The domain model is a data model that describes the information in your application domain in an abstract way. It is central to the architecture of your application. The domain model consists of entities and their relations represented by associations.
Here is a domain model that defines customers and orders. The line between them is an association. The words ‘Customer’ and ‘Order’ are the names of the entities. The words below the entity names are the attributes of the entities.
In the database every entity is stored in one separate table and has columns for the attributes defined in Studio Pro, the system attributes and a unique identifier for the object. If an entity has specializations there is also a column indicating which specialization the object belongs to. An association is stored in a cross-table with the identifiers (ID) of both objects.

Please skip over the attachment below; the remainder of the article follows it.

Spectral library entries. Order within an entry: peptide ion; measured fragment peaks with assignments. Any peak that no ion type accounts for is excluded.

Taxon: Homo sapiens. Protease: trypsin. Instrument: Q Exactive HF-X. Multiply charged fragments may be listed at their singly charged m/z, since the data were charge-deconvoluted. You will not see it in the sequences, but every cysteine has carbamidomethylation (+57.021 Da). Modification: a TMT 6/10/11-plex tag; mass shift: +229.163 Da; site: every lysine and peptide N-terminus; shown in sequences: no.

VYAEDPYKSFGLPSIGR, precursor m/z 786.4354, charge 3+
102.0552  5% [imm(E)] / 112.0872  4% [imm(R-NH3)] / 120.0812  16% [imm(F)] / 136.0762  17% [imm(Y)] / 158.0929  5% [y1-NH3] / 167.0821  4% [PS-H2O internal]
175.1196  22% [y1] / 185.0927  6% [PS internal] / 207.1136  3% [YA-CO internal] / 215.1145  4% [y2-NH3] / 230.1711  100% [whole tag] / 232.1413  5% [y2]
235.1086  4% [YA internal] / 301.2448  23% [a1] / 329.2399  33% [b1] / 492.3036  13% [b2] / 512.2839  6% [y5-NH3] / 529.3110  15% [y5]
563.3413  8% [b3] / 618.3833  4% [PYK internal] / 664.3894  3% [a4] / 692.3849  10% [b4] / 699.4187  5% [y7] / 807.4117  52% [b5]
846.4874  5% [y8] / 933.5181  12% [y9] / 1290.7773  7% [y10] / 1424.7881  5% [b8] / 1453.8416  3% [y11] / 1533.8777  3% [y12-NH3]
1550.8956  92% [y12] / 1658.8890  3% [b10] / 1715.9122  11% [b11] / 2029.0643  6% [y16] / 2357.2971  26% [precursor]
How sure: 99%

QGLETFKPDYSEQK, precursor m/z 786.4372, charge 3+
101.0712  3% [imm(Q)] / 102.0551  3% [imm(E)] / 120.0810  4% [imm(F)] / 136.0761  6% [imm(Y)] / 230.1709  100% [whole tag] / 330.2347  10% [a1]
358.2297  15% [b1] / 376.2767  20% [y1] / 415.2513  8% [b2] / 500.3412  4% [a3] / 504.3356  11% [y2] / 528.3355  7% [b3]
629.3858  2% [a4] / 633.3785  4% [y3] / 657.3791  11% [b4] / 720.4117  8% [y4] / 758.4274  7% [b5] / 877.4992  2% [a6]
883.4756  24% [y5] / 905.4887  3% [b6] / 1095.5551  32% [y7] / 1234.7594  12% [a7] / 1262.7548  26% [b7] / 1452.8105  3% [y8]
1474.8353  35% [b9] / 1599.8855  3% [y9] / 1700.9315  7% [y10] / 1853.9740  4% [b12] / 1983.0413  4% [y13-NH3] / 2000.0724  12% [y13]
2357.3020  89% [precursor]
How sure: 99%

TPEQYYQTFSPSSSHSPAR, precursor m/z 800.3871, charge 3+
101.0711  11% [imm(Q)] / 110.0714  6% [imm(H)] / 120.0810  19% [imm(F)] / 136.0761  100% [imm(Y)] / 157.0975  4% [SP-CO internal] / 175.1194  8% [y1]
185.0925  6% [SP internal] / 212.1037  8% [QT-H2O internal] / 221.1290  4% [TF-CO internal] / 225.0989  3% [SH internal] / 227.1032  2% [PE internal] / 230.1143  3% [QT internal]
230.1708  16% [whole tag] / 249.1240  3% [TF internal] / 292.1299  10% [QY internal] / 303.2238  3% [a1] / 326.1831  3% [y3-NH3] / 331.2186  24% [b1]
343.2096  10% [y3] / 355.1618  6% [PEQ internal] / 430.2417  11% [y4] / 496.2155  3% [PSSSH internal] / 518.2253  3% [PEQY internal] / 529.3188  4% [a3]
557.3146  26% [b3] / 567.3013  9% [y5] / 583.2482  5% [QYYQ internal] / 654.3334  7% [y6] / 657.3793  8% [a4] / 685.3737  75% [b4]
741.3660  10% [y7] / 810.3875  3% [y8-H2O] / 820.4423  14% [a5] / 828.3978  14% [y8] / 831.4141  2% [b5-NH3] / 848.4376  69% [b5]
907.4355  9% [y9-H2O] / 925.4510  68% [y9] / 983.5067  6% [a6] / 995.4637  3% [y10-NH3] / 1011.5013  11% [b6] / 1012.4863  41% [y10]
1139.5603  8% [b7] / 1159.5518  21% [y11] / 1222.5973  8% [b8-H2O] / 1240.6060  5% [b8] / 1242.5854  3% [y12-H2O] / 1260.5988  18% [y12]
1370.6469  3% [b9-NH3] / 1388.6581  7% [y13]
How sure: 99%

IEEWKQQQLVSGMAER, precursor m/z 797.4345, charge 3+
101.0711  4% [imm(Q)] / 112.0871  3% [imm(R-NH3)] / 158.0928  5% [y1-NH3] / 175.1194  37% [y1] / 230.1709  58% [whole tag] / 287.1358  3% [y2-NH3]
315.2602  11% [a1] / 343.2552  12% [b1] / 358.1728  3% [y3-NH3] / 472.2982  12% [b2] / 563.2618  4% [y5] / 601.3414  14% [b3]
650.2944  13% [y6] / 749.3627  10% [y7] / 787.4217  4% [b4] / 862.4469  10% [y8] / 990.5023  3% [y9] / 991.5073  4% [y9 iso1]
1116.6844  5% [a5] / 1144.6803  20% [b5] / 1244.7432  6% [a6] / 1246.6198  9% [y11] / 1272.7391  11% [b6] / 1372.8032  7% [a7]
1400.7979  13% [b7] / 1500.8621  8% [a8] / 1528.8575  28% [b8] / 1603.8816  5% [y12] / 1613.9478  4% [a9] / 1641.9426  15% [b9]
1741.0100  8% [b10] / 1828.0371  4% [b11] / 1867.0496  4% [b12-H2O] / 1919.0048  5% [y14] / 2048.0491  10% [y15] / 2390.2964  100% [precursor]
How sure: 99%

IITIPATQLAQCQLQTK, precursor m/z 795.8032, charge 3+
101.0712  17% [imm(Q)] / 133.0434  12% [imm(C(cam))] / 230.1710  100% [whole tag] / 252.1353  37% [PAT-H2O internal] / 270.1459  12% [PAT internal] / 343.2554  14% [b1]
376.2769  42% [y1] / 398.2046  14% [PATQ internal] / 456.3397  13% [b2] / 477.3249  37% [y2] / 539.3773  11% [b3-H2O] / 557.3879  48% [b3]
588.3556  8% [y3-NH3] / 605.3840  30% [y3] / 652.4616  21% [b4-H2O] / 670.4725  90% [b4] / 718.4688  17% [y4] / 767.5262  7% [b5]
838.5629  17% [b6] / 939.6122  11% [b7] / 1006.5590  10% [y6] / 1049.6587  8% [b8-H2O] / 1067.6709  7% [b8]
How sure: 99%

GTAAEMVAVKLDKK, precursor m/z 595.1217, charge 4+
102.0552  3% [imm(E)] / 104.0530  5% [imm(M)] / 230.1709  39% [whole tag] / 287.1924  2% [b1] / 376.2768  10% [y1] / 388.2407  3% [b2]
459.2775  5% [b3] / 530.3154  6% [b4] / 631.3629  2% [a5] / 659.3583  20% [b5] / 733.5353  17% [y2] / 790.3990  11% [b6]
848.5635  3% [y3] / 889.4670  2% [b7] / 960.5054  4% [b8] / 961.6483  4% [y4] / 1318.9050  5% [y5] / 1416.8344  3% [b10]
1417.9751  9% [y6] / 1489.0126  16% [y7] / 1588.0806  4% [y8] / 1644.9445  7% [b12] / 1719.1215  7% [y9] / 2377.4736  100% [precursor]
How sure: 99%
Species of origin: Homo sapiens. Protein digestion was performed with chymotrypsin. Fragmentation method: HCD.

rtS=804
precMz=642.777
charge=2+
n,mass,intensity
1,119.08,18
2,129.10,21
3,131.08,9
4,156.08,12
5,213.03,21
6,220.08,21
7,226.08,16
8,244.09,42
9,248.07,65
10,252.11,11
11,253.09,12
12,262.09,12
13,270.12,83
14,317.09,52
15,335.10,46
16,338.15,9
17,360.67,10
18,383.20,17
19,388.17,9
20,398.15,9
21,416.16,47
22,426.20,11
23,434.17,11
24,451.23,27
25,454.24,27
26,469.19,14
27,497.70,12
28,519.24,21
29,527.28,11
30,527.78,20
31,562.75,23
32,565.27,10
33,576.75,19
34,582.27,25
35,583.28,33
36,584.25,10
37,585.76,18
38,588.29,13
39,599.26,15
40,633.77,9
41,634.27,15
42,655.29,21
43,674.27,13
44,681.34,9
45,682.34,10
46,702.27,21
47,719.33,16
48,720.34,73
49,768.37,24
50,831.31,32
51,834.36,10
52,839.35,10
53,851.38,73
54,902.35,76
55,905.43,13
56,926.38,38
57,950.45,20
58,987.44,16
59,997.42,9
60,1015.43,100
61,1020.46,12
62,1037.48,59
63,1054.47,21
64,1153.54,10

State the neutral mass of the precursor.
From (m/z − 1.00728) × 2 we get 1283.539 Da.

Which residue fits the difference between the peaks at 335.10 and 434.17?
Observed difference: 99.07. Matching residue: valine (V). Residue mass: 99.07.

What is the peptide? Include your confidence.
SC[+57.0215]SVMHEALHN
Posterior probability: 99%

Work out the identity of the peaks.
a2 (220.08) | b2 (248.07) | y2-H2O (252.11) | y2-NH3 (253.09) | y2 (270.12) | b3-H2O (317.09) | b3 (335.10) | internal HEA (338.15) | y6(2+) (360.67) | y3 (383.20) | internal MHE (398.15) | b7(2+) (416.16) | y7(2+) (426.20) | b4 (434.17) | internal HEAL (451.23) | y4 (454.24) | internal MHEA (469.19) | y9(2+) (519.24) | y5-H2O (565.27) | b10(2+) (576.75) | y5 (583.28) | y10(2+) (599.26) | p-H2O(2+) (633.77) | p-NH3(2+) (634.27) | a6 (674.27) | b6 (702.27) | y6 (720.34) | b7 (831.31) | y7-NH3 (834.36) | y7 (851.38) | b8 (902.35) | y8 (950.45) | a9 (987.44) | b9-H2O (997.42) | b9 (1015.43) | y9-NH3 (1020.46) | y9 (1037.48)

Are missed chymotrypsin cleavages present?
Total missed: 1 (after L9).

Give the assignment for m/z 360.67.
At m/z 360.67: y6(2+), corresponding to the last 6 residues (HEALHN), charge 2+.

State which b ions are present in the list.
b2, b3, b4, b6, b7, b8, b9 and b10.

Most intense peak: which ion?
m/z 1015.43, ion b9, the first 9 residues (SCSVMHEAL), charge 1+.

Take a look at the following domain model.
The entity ‘Customer’ is stored in the table ‘module$customer’ which is shown below. Take note of the ‘system$owner’ and ‘system$changedby’ columns which contain the IDs of the ‘User’ objects from the ‘System’ module.
|1||2006-10-24 08:10:45.053||2009-11-27 09:56:45.099||66||29||Steve Jobs|
|3||2007-09-30 09:56:45.099||2008-04-01 08:10:45.053||66||34||Bill Gates|
The association ‘Order_Customer’ is stored in the table ‘module$order_customer’ which is shown below. Both columns contain IDs of the associated objects.
The entity ‘Order’ is stored in the table ‘module$order’ which is shown below. It is similar to the table of the entity ‘Customer’. However all system attributes have been disabled and are not stored in the table.